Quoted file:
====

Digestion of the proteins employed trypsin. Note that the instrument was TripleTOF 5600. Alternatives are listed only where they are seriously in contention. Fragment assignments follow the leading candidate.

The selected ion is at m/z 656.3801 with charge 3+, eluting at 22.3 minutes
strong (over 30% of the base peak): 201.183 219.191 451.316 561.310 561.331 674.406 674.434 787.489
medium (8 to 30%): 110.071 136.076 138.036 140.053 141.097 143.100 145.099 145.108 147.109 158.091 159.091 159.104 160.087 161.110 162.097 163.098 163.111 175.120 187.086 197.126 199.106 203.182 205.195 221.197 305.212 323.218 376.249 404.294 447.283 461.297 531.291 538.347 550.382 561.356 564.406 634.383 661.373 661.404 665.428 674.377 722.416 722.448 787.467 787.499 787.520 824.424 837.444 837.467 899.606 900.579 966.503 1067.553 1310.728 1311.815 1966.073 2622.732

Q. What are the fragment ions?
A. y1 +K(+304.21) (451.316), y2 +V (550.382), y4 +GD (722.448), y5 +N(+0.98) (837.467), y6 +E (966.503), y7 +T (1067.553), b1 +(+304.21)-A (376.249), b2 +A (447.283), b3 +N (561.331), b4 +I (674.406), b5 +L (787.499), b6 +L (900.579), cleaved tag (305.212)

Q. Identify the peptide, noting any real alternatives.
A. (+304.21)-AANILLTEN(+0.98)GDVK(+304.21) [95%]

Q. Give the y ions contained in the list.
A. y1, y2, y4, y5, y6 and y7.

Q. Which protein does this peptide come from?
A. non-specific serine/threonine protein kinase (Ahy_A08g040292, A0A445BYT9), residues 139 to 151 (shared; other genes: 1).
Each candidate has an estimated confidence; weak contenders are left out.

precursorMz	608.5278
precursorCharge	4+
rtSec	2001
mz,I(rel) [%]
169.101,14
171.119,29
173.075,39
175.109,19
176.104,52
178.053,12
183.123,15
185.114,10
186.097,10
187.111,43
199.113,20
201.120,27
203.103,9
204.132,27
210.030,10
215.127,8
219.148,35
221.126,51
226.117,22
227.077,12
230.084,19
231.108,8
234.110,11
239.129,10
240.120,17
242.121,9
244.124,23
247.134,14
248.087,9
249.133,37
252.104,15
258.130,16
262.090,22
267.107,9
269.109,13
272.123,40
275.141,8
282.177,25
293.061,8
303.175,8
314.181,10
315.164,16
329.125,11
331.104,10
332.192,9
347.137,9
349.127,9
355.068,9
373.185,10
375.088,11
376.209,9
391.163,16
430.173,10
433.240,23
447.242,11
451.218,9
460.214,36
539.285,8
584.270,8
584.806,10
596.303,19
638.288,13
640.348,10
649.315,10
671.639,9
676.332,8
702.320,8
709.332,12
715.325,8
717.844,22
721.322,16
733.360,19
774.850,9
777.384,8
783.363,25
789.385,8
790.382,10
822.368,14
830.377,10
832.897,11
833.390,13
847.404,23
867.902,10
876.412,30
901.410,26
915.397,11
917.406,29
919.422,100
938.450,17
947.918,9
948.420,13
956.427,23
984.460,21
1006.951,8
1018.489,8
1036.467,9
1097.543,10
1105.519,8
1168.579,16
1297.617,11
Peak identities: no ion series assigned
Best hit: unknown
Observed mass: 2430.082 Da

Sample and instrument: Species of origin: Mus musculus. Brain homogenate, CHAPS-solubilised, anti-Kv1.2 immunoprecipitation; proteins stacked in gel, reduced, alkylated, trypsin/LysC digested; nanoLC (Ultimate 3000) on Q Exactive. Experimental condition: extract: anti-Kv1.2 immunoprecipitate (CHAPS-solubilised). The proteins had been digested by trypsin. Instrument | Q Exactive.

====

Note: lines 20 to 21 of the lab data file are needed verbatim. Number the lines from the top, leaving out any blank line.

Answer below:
173.075,39
175.109,19